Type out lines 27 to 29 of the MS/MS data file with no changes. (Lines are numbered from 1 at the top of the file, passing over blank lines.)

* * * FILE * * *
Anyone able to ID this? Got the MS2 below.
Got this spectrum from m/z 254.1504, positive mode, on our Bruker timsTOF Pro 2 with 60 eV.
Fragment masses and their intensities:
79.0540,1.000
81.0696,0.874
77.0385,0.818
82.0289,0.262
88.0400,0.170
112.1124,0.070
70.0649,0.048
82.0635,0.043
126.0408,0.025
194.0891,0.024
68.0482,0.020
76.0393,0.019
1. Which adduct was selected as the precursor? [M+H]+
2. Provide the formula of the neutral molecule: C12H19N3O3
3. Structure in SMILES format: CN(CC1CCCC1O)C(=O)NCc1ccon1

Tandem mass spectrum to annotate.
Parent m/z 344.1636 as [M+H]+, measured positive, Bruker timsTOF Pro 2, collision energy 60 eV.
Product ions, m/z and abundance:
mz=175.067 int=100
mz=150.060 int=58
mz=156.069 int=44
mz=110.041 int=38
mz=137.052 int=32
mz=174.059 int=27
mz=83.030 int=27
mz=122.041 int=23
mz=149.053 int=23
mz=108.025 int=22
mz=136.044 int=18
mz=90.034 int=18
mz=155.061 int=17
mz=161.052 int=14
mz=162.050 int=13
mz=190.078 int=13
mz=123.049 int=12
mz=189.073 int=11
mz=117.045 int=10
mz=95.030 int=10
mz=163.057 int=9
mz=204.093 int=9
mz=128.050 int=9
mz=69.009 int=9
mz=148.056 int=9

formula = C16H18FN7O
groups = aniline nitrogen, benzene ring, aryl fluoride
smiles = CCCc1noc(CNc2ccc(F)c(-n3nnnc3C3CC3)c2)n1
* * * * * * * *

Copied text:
mz=174.059 int=27
mz=83.030 int=27
mz=122.041 int=23